UK Prime Minister Johnson: don’t expect Brexit breakthrough in New York

Boris Johnson says Britain will leave the European Union by the end of October with or without a deal. (AFP)
Updated 23 September 2019

UK Prime Minister Johnson: don’t expect Brexit breakthrough in New York

  • Boris Johnson to hold talks with several European leaders at the UN General Assembly in New York
  • Britain is leaving the European Union at the end of October

NEW YORK: British Prime Minister Boris Johnson on Monday cautioned against the likelihood of making a Brexit breakthrough at talks on the sidelines of the United Nations General Assembly in New York.
Johnson, who has vowed to take Britain out of the European Union at the end of October with or without a deal, is due to hold talks with several European leaders in New York including Germany’s Angela Merkel and Irish Prime Minister Leo Varadkar.
He will also discuss progress on reaching a Brexit deal with European Council President Donald Tusk.
“I would caution you all not to think that this is going to be the moment,” he told reporters on the plane on the way to New York. “I don’t wish to elevate excessively the belief that there will be a New York breakthrough.”
Johnson said that while a “great deal” of progress had been made since he took office in July as EU leaders now acknowledged the Withdrawal Agreement reached with his predecessor needed to be changed, there were “clearly still gaps and still difficulties.”
He wants to remove the so-called backstop, an insurance policy aimed at avoiding a hard border on the island of Ireland by having Britain follow the bloc’s rules on trade, state aid, labor and environmental standards so no checks are necessary.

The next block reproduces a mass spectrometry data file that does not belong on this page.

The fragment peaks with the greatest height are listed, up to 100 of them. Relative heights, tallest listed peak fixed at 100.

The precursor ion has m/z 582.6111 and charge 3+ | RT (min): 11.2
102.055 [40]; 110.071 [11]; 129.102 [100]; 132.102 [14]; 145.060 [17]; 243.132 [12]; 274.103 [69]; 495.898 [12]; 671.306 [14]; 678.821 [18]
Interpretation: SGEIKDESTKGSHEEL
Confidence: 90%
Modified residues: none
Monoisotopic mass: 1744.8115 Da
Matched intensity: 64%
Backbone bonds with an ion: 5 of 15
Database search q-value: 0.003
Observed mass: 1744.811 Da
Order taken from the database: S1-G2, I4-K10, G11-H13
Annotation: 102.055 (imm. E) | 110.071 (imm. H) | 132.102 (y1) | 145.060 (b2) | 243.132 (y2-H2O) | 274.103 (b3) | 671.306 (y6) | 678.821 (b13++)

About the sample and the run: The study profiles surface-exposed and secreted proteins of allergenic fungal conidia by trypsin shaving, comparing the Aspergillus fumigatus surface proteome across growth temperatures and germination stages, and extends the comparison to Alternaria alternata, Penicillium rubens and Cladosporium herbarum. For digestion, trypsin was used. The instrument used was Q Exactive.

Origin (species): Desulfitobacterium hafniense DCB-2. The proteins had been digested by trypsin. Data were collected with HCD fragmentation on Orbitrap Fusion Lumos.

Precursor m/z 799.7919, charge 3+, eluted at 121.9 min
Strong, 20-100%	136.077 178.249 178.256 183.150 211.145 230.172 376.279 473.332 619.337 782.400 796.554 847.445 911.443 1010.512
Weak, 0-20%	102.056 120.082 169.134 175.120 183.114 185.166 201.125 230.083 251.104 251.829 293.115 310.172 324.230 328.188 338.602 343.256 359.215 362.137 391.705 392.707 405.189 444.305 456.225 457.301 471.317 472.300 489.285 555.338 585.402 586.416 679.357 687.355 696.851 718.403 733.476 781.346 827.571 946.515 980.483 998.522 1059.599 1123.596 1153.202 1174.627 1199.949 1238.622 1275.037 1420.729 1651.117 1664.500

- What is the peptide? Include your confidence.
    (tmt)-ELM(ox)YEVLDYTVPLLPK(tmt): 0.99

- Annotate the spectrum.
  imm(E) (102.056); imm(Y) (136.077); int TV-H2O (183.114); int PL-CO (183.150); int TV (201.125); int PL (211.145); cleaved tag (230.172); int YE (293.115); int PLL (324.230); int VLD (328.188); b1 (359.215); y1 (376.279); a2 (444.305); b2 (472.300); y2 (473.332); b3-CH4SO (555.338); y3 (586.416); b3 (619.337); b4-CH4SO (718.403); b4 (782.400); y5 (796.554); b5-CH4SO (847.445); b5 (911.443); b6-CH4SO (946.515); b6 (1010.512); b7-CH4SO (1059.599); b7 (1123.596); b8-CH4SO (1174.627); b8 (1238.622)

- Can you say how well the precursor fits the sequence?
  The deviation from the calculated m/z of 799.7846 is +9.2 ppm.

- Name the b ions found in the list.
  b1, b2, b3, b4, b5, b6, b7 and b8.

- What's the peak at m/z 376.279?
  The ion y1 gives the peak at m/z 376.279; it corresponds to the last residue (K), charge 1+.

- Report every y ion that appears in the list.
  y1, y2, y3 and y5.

Last week Britain shared technical documents with Brussels setting out its ideas for dealing with the contentious issue of the backstop, although these were not the formal legal proposals Brussels has asked for.
Johnson has said he wants to secure an amended deal at an EU summit on Oct. 17-18, and said “a large number of the important players,” including Britain, Germany, France and Ireland wanted to reach an agreement.
“We have seen interest in the idea of treating the island of Ireland as a single zone for sanitary and phytosanitary purposes that is also encouraging,” he said. “However, there are clearly still gaps and still difficulties.”
Johnson said it was important the United Kingdom “whole and entire” was able to diverge from EU law in future.
“The problem with ... the current backstop is that it would prevent the UK from diverging over a huge range of industrial standards and others,” he said. “We may want to regulate differently but clearly there is also a strong incentive to keep goods moving fluidly and we think we can do both.”


WHO stops hydroxychloroquine trials over safety concerns

Updated 31 min 8 sec ago

WHO stops hydroxychloroquine trials over safety concerns

  • Trump has led the push for hydroxychloroquine as a potential shield or treatment for the virus
  • Brazil’s health ministry said it would keep recommending hydroxychloroquine for COVID-19

GENEVA: The WHO suspended trials of the drug that Donald Trump has promoted as a coronavirus defense, fueling concerns about the US president’s handling of the pandemic that has killed nearly 100,000 Americans.
Trump has led the push for hydroxychloroquine as a potential shield or treatment for the virus, which has infected nearly 5.5 million people and killed 345,000 around the world, saying he took a course of the drug as a preventative measure.
Brazilian President Jair Bolsonaro has also heavily promoted hydroxychloroquine while the virus has exploded across nation, which this week became the second most infected in the world after the United States.
But the World Health Organization said Monday it was halting testing of the drug for COVID-19 after studies questioned its safety, including one published Friday that found it actually increased the risk of death.
The WHO “has implemented a temporary pause... while the safety data is reviewed,” its chief Tedros Adhanom Ghebreyesus said, referring to the hydroxychloroquine arm of a global trial of various possible treatments.